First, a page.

On the Meet-up today, it is my pleasure to introduce Karen Martin, consultant and author of The Outstanding Organization. I have know Karen for several years. She has a wealth of experience that has been helpful over the years. Karen does a number of webinars a year, publishes a nice newsletter, and entered the blogosphere recently. I think you will enjoy what Karen has to say. I know I do.
Who are you and what do you do?
I’m Karen Martin and I’m a business performance improvement consultant. I use that title rather than a Lean-specific title because I view Lean as a broad spectrum management philosophy, not merely an operations design strategy. However, I’m not entirely comfortable with “consultant” because I don’t operate as a traditional “I’ll-tell-you-what-to-do” consultant. I’m more of a facilitator, coach, and teacher than anything, but clients don’t often understand what that means. So, for familiarity, I stick with “consultant.”
I started my consulting practice in 1993 after I successfully built and managed operations in hospitals, clinical laboratories, and health insurers, a period during which I became enthralled with all-things-Deming.
As a consultant, I initially specialized in healthcare. Since diversifying in 2000, I’ve worked with clients in nearly every industry and at every stage of transformation. Engagements range from clients who are just beginning the Lean journey to those who are mature but want to deepen their understanding and accelerate results, re-invigorate their journey after stalling, or develop their leadership and/or internal improvement teams.
How and when did you learn Lean?
I guess you could say the late 80’s—if you consider Deming to be the forefather of Lean. I was introduced to “Lean” in 2000 when I took a brief hiatus from consulting to serve as the interim Director for San Diego State University’s Institute for Quality and Productivity. At that point, I had never stepped foot in a manufacturing setting. But as I sat through the Lean Manufacturing program that I was responsible for, I was instantly struck by how similar manufacturing and the service sector were—a connection that many struggle to see. And “you had me at Lean” is an understatement. Every fiber in my body knew that Lean was the powerful transformer that it has the potential to be and my mission in life became clear. I decided to dedicate my remaining career to helping others see what I saw and to reap the many benefits of adopting Lean business management practices in office, service, and knowledge work environments.
How and why did you start blogging or writing about Lean?
I began teaching at the university level when I was only 26 and have always enjoyed teaching, whether in person, virtually, or in written form. One of my strengths as a teacher is helping people convert theory into practical application and simplifying complex concepts. In terms of writing, I’ve always been drawn to it. I was our high school newspaper editor and won the journalism award. And, at one point while living in L.A. and being surrounded by screenwriters, I aspired to be a thriller writer. I have 1.5 completed novels under my belt. But writing fiction—especially thrillers—is very hard work and a tough sell. So I turned my proverbial pen to business and am deeply satisfied with that transition.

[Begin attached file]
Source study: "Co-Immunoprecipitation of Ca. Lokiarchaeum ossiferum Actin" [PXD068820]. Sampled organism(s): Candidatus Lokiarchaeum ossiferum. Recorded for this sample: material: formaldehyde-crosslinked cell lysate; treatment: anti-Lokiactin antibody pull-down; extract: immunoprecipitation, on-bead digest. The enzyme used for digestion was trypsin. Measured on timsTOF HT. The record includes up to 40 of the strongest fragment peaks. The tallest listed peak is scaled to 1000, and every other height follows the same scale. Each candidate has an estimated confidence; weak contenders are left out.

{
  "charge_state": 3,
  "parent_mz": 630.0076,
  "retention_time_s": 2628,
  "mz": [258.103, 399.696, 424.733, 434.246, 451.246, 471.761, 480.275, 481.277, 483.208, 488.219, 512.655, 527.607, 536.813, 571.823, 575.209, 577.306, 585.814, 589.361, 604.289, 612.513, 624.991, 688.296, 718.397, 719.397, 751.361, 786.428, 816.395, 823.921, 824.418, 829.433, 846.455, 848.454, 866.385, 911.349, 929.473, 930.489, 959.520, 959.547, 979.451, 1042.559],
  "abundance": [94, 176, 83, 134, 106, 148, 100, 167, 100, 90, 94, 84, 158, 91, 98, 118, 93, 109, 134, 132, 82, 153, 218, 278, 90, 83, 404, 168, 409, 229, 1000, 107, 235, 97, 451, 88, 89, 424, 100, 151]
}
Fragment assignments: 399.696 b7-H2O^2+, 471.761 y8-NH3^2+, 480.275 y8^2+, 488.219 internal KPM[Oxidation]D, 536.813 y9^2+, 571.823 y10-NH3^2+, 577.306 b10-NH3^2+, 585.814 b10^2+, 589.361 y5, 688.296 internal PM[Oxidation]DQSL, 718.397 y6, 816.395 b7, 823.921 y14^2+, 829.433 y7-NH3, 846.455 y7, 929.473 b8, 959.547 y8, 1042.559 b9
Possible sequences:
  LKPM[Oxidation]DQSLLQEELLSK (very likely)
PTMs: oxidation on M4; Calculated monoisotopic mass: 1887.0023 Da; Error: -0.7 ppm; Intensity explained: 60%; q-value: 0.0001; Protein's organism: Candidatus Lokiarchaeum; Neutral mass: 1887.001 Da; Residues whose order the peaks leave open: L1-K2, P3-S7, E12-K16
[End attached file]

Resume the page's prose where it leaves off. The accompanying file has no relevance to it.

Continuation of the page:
What does Lean mean to you?
To me, Lean is about doing more with less. Simplifying. Having unbridled respect for your “customer,” whether a paying customer, an internal customer or even a “customer” at home. It’s about innovating 24-7, seeking and telling the unvarnished truth, and seeing the world through a holistic lens. Seeing similarities before differences. Getting rid of anything that doesn’t matter and doesn’t add value. To Lean is a life philosophy, not merely a business management approach.
What is the biggest myth or misconception of Lean?
There are many. I guess the biggest one is that it’s about tools and process design versus what it really is—a method for managing one’s business from finance to operations, from HR to IT, from supply chain management to organizational design, from recruiting and onboarding to how meetings are run. Other misconceptions include a series of absolutes that aren’t always true, such as “batches are bad,” “all work should be standardized,” and “adding steps to a process is wrong.” And then there’s the one that drives me absolutely crazy: “Lean is about speed (or waste reduction) and Six Sigma is about quality.” Ah, no.
What is your current Lean passion, project, or initiative?
I’m currently in the throes of promoting my latest book, The Outstanding Organization, and am managing a full client load, one of which is a complete transformation. And I’m starting a new book with Productivity Press that I’ve been avoiding for years. It’s a how-to for creating value stream maps in the office/service sector, and I’m thrilled that Mike Osterling has agreed to co-author it with me. We really need a book on the subject out there and I gave up waiting for someone else to write it. My next hard cover “idea” book is also crystallizing. I plan to begin writing it in February. Life is good.